[llvm-commits] [llvm] r149918 - in /llvm/trunk: include/llvm/Bitcode/ include/llvm/MC/ include/llvm/Support/ lib/Bitcode/Reader/ lib/Bitcode/Writer/ lib/MC/MCDisassembler/ lib/Support/ lib/Target/ARM/Disassembler/ lib/Target/MBlaze/Disassembler/

Jim Grosbach grosbach at apple.com
Tue Feb 7 14:33:41 PST 2012

On Feb 7, 2012, at 2:26 PM, Derek Schuff <dschuff at google.com> wrote:

> The problem is that fetching more data can cause the underlying structure (e.g. the storage pointer in the example) to be reallocated/resized.

That's an implementation detail. It's the exposed interface of the class and the semantics associated that I'm concerned with. As a user of the class, I should neither know nor care what's inside or how it works. In this case, the semantics we want to be able to express are whether the consumer of a MemoryObject can change the underlying data (write to the memory/file/shared object) or not.

> MutableArrayRef type classes are basically just glorified pointers and designed not to own the data; but the data has to be owned by something accessible to MemoryObject, and MemoryObject::readBytes would have to call a non-const method on whatever does own it. The behavior you're describing is like a const pointer (const char* foo) but the 'const' qualifier on a method basically means 'const char* const foo'

It means that the 'this' pointer is const qualified. Any additional semantics of the interface are convention up to the designer.

> We could of course keep const on the methods and do our game-playing by making all the data members of the StreamableMemoryObject mutable, but that's worse (IMO) than just having another class that's like MemoryObject but doesn't derive directly from it.



> On Tue, Feb 7, 2012 at 12:30 PM, Jim Grosbach <grosbach at apple.com> wrote:
> Why can't a const StreamableMemoryObject read in more information to satisfy a request? As I understand it, 'const' there is saying that the data won't be modified and not necessarily anything about what actions need to be taken to read it.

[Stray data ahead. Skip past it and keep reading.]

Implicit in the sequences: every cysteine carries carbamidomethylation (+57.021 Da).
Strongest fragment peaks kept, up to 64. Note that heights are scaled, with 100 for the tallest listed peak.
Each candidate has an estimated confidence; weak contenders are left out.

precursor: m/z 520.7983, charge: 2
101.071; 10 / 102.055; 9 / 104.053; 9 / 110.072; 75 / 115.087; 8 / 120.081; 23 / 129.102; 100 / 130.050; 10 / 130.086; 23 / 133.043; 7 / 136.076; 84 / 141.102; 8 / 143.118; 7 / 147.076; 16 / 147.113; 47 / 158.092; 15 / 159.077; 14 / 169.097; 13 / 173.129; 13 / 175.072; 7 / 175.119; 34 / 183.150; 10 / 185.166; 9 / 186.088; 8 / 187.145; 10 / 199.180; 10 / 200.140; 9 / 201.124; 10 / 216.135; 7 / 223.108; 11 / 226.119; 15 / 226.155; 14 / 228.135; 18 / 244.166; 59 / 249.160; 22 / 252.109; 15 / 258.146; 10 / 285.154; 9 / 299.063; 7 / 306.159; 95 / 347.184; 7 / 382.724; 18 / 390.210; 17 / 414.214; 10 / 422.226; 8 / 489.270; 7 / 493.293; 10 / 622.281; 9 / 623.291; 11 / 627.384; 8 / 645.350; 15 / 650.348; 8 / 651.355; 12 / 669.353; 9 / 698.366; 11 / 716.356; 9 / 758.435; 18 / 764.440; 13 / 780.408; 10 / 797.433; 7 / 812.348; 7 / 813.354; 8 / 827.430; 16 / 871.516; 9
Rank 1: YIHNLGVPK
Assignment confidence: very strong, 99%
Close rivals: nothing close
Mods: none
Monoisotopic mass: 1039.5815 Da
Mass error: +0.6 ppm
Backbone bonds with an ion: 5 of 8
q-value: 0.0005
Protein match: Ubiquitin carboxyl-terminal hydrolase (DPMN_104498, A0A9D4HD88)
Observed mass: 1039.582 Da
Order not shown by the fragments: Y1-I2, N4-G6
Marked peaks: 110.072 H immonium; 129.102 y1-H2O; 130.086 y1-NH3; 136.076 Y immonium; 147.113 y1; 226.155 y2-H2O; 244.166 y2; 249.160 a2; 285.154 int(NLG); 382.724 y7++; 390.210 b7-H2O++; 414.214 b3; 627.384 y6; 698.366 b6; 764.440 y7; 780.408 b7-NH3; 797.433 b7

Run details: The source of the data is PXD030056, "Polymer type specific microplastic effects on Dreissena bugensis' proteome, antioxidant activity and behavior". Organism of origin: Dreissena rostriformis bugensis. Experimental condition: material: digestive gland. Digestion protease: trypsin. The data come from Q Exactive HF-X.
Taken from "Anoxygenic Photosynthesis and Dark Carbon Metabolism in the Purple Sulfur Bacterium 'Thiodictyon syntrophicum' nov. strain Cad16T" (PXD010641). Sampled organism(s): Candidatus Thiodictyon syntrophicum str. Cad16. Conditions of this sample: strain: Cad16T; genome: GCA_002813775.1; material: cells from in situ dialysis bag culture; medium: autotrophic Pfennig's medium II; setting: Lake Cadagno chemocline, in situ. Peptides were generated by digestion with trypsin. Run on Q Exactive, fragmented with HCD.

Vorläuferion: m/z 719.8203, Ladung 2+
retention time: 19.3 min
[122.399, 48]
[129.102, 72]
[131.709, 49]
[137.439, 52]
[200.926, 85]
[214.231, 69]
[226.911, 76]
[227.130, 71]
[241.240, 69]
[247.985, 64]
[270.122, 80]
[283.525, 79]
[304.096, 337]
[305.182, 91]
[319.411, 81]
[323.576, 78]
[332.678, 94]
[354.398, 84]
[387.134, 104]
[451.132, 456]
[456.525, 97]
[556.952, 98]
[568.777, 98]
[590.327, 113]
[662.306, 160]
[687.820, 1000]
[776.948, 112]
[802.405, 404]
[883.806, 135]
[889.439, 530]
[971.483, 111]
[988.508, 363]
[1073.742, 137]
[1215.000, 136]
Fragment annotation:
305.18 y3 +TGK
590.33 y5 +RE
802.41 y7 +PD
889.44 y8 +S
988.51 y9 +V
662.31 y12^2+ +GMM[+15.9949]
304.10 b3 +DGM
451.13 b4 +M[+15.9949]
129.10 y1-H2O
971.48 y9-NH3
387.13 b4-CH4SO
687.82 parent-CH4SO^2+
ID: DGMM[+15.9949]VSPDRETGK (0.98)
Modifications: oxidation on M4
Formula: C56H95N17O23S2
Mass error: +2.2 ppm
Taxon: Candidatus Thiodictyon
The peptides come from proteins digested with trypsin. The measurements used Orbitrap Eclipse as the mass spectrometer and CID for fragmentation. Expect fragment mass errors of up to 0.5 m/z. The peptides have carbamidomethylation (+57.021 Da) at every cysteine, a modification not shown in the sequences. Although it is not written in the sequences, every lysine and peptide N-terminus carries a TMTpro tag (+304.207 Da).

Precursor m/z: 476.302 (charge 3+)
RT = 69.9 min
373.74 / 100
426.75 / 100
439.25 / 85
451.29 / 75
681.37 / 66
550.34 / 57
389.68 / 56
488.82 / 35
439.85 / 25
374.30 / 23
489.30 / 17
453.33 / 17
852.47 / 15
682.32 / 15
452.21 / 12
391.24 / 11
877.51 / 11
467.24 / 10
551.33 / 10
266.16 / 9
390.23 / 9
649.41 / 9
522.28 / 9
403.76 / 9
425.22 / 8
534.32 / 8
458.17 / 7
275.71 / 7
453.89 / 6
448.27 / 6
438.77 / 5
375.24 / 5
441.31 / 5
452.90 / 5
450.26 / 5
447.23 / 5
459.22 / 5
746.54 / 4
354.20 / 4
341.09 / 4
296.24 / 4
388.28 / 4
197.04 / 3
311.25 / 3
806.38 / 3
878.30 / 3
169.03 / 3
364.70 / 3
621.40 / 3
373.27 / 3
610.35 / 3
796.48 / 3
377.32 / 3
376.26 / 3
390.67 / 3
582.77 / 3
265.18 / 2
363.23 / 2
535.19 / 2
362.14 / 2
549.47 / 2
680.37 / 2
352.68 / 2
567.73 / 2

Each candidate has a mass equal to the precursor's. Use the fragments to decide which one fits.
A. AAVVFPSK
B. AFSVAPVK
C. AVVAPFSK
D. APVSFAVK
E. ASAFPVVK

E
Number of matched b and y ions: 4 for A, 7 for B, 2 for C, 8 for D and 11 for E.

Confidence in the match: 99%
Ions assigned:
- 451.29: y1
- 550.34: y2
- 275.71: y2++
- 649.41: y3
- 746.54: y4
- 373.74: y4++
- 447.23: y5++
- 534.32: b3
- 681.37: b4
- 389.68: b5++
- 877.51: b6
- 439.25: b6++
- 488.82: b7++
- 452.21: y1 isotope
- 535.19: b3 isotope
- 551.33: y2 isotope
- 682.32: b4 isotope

> From an implementation detail point of view, consider the following contrived example:
> $ cat foo.cpp
> #include <iostream>                                                              
> #include <vector>                                                                
> class myClass {                                                                  
>   unsigned *storage;                                                             
> public:                                                                          
>   myClass(unsigned *buffer) { storage = buffer; }                                
>   void write(unsigned val) const { *storage = val; }                             
>   unsigned read() const { return *storage; }                                     
>   void set(unsigned *buffer) { storage = buffer; }                               
> };                                                                               
> void foo(const myClass *p) {                                                     
>   p->write(5);                                                                   
>   std::cout << p->read() << std::endl;                                           
>   p->write(4);                                                                   
>   std::cout << p->read() << std::endl;                                           
>   // Can't do this due to 'const'                                                
>   // error: member function 'set' not viable: 'this' argument has type 'const myClass', but function is not marked const
>   //unsigned newbuf;                                                             
>   //p->set(&newbuf);                                                             
> }                                                                                
> int main(int argc, char *argv[]) {                                               
>   unsigned val;                                                                  
>   myClass X(&val);                                                               
>   foo(&X);                                                                       
> } 
> $ clang++ foo.cpp -o foo
> $ ./foo 
> 5
> 4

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